The Santee was refitted at the Boston Navy yard and recommissioned. It was then sent to Newport, Rhode island, to serve as a school ship for the midshipmen at the United States Naval Academy (USNA). The USNA had moved there from Annapolis, Maryland for safety during the war.
Midshipmen lived, studied and attended classes on the Santee and USS Constitution.
After the war, the USNA returned to Annapolis and the Santee with its midshipmen anchored near Fort Severn on 2 August 1865.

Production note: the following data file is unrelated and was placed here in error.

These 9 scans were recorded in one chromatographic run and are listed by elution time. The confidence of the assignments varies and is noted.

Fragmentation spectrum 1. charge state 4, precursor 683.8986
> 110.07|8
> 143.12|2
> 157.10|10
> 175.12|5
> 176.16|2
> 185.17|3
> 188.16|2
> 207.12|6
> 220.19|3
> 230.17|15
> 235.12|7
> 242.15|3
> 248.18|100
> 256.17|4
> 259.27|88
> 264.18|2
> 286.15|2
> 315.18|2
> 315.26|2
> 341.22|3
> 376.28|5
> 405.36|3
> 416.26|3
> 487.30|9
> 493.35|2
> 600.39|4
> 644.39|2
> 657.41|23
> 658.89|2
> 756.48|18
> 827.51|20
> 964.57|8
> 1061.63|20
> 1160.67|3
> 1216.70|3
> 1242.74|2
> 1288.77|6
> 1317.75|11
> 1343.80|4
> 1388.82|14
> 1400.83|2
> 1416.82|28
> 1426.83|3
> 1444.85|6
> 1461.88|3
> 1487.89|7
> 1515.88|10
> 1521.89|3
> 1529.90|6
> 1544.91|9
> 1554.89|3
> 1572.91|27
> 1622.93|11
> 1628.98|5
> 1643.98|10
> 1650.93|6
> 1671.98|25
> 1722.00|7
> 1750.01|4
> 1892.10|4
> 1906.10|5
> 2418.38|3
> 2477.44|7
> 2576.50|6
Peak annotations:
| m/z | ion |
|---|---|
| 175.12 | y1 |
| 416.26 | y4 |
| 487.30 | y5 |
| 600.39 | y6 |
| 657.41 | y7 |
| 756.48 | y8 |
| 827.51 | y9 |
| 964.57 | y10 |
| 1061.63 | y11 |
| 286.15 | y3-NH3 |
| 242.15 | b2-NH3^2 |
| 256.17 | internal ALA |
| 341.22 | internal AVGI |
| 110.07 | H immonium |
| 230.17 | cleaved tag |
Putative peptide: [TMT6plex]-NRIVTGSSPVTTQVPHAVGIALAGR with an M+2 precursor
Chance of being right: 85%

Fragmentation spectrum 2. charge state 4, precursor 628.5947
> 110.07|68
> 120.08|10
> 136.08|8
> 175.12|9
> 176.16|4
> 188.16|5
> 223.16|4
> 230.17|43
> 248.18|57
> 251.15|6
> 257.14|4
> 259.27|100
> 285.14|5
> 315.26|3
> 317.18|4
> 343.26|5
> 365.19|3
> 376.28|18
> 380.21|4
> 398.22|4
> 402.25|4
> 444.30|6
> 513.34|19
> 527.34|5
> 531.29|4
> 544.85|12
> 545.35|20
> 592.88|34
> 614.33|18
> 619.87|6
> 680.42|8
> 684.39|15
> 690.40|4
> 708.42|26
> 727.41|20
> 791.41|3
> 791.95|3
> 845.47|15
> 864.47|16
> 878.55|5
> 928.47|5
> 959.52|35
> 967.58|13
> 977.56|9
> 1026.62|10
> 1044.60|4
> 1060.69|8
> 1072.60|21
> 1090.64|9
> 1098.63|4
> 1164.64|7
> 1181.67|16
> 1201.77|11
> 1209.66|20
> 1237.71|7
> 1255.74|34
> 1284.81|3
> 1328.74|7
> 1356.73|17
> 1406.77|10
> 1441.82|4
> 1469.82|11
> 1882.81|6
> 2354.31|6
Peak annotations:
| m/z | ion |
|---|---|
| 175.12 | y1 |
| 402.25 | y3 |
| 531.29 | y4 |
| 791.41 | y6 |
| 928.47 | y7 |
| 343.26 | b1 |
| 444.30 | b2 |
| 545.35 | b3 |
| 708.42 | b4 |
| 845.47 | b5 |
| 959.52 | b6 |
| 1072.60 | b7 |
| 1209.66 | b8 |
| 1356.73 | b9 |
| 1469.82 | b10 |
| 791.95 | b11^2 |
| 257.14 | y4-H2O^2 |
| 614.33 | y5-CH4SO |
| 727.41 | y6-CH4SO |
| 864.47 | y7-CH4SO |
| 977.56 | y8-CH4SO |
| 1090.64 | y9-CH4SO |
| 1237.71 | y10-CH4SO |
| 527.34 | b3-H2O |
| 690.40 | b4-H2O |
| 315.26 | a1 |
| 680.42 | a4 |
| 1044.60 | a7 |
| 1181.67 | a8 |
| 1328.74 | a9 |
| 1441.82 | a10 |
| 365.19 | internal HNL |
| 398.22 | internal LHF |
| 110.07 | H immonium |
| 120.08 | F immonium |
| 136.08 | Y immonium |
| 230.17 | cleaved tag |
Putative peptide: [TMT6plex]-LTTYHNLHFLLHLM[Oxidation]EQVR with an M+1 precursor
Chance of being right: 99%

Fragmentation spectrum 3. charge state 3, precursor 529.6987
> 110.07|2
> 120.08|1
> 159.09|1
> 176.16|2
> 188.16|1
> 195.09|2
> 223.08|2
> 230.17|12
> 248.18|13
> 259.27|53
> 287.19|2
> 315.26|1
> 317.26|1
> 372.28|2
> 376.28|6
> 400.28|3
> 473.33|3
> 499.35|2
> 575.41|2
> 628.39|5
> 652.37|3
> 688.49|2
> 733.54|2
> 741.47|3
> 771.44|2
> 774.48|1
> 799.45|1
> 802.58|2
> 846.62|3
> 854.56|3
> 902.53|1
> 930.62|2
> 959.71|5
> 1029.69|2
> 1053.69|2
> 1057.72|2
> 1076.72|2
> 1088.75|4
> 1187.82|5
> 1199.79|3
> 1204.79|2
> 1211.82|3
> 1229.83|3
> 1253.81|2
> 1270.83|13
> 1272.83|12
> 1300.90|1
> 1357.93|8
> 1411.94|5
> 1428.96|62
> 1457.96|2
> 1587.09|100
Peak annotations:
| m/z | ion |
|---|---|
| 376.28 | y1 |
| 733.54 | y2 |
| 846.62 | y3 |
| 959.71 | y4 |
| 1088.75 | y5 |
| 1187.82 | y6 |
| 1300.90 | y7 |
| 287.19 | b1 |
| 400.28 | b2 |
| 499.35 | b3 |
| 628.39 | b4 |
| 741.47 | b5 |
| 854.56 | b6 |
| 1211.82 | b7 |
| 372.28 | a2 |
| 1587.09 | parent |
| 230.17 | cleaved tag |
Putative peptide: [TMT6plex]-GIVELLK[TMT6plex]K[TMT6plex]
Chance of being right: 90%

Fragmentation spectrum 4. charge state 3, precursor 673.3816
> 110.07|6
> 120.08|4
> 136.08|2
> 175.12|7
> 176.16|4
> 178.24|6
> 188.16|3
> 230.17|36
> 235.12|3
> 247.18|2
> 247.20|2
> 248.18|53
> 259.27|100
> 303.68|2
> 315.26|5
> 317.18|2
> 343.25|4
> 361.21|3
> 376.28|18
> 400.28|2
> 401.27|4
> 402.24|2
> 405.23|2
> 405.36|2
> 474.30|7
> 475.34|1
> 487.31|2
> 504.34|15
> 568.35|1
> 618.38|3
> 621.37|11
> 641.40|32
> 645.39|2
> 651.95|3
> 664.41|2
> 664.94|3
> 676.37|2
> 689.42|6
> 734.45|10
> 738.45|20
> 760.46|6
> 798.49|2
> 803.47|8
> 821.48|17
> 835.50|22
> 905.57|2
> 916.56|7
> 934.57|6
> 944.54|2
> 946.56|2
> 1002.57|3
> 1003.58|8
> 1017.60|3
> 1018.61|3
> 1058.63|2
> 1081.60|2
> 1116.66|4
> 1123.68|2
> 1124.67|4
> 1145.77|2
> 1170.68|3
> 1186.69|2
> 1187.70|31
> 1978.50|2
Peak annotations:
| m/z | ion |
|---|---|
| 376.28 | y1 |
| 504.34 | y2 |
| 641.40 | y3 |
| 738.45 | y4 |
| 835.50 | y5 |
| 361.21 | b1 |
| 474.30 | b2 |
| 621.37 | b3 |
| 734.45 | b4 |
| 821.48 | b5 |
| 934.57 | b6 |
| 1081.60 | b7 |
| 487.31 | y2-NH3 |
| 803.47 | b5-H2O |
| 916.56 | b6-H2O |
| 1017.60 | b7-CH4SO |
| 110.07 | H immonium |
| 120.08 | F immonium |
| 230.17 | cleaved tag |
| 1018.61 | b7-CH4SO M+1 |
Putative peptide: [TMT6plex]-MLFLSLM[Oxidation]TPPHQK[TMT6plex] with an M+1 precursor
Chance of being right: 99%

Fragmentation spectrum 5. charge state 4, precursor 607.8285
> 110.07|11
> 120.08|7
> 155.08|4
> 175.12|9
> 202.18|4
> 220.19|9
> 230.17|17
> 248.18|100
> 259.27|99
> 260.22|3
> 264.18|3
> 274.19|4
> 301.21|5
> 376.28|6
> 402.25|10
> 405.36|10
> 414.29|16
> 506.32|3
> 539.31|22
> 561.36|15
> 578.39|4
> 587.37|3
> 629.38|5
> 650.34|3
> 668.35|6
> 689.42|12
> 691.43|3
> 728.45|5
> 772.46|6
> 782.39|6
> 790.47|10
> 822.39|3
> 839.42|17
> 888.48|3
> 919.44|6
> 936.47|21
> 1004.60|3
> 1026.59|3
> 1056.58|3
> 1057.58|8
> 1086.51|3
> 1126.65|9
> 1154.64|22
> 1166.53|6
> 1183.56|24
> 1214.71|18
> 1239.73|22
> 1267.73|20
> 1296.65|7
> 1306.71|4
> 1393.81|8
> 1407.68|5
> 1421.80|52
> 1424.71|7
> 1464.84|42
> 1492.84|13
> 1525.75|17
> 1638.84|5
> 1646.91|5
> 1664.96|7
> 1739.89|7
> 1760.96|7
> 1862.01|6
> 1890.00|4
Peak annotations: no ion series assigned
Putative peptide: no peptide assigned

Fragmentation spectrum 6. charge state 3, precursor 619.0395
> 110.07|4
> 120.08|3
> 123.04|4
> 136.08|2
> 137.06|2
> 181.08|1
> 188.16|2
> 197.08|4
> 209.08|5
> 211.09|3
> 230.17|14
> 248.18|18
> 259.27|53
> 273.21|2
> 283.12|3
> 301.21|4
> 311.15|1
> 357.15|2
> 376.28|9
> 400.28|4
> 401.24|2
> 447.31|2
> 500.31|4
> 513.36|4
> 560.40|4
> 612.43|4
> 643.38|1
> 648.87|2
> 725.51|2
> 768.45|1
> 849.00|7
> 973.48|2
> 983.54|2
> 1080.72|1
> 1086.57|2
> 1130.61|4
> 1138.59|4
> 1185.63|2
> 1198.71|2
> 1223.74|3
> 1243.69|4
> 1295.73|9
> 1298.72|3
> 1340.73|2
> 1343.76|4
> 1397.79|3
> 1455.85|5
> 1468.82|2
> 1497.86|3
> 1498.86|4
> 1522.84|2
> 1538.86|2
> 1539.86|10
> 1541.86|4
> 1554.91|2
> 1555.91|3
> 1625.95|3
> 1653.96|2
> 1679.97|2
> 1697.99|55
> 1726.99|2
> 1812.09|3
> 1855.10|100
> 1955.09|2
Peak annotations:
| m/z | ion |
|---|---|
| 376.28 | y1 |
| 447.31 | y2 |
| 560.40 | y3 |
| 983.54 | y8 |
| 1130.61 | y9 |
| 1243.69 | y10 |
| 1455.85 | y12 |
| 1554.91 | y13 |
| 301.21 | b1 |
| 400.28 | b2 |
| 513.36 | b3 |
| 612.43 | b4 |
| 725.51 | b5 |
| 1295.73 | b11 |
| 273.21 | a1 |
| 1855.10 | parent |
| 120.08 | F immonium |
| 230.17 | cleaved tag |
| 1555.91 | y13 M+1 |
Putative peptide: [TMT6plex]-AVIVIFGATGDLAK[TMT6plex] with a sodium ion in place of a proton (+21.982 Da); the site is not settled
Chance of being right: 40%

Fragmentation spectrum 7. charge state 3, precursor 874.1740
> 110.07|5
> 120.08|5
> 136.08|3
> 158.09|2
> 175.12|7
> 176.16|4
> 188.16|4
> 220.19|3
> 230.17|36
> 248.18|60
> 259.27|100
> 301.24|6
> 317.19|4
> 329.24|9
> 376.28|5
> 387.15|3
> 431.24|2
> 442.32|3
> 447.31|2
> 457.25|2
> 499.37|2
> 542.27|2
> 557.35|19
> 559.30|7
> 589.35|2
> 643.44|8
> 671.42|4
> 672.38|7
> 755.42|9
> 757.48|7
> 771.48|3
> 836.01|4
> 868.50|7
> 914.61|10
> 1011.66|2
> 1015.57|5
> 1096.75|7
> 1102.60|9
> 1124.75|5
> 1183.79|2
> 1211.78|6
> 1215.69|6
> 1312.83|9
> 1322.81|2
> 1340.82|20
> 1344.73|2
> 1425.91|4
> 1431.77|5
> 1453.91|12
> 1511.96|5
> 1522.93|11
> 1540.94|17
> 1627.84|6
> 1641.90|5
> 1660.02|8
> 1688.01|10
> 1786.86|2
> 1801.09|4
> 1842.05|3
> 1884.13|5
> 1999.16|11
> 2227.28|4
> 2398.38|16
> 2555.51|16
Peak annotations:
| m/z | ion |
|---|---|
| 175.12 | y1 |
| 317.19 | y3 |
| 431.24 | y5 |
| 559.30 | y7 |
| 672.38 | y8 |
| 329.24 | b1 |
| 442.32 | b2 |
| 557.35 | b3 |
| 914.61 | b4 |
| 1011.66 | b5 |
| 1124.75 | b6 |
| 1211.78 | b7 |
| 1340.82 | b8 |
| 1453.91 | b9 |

It continued use as a school ship. In 1866, it became a gunnery ship for mastering of naval armaments. After that, it also became a barracks ship for punishment and barracks for incoming fourth classmen.
Before dawn 2 April 1912, the Santee sank at its moorings in Annapolis. Efforts to refloat it were unsuccessful.
It was sold to Joseph G. Hitner of Philadelphia on 2 August 1912. It took six months to raise the Santee and 8 May 1913, it departed the Severn River under tow for Boston, Massachusetts where it was burned for the copper and brass in its hull.